Assassin’s Creed Unity is a “new narrative start”; “best entry point” since the series began

Black Flag cast players as a Montreal office worker. No parkour involved.

Assassin’s Creed: Black Flag was one of the best games of 2013 – not least because it ditched the contemporary landlord antics of its predecessors completely. In their place were first-person sequences set in offices a lot like those Ubisoft occupy in Montreal. It worked, really well. But it wasn’t a meta-trick the studio could repeat twice, and Assassin’s Creed Unity marks the beginning of a new story cycle.

“It’s a new start,” creative director Alex Amancio told Examiner. “It’s a new narrative start.”

Unity will feature a “completely new context” for its present day component – which means a clean break from Desmond, who featured only in encrypted files found in Black Flag.

“You’ve seen a little bit of an evolution with Black Flag, [but] we’re not going to do the same thing,” said Amancio. “What we’re doing with Unity is really the beginning [of] this new cycle of Assassin’s Creed games.”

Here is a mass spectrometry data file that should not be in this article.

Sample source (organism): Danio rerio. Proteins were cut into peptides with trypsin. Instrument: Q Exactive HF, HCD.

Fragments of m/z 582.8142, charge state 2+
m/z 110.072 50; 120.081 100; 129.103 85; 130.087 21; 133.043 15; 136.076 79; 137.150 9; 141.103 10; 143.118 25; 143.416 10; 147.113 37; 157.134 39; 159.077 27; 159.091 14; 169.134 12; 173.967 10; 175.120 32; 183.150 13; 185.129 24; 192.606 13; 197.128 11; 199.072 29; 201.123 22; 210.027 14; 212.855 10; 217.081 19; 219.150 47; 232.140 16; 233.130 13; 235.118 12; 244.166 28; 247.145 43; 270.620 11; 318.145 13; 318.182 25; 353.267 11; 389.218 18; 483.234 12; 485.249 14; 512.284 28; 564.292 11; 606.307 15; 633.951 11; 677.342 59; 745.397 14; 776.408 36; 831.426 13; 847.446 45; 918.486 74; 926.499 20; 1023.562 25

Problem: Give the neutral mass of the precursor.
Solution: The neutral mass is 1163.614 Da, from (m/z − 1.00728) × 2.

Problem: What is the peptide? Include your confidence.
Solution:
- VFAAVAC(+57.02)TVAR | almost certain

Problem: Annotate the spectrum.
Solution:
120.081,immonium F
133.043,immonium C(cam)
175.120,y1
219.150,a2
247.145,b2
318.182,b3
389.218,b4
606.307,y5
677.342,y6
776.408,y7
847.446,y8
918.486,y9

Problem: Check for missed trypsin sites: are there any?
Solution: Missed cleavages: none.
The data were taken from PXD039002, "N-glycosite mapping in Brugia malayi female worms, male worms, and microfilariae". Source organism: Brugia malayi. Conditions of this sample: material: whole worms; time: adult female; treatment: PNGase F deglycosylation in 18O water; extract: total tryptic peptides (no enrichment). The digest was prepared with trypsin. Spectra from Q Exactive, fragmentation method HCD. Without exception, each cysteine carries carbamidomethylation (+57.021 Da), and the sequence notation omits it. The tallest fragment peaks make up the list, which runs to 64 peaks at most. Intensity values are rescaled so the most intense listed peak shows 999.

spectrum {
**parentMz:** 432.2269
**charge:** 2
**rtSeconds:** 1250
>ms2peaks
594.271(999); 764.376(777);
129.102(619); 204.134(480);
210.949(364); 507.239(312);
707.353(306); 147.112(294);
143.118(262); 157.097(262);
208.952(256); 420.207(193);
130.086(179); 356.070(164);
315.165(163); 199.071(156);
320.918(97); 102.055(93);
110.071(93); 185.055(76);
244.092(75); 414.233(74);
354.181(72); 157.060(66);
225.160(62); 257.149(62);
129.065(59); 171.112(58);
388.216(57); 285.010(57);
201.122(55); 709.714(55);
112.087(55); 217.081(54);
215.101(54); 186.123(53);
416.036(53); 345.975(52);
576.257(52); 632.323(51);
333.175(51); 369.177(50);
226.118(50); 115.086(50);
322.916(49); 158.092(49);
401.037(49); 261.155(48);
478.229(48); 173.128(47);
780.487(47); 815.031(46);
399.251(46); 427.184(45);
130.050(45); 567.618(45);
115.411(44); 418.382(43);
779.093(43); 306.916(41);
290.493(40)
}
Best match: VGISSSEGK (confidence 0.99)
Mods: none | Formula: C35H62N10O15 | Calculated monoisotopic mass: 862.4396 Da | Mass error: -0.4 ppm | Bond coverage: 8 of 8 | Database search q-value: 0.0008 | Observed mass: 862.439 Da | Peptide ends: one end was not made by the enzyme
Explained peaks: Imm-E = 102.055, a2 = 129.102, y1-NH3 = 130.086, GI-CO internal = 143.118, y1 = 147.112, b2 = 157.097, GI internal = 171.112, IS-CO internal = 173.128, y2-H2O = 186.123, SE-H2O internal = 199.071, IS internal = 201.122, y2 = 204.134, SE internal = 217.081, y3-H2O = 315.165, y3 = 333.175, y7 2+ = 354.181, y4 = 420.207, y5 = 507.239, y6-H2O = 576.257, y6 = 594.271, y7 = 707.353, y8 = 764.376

Amancio enjoys the fact that everybody’s new to this story – and his team aren’t left with flabby bits of lore to re-explain or secrete away in codex entries.

“Because it’s new, we can actually explain it properly because nobody is going to feel like [that’s] redundant,” he explained. “I would say that Assassin’s Creed Unity is the best entry point for the franchise since [the first].”

It sounds like Black Flag was an effective palette cleanser, as well as the best Assassin’s Creed game in yonks. Let’s hope the series doesn’t grow bloated with vague allusions to solar flares and ancient aliens a few games down the line, eh?

Ta, CVG.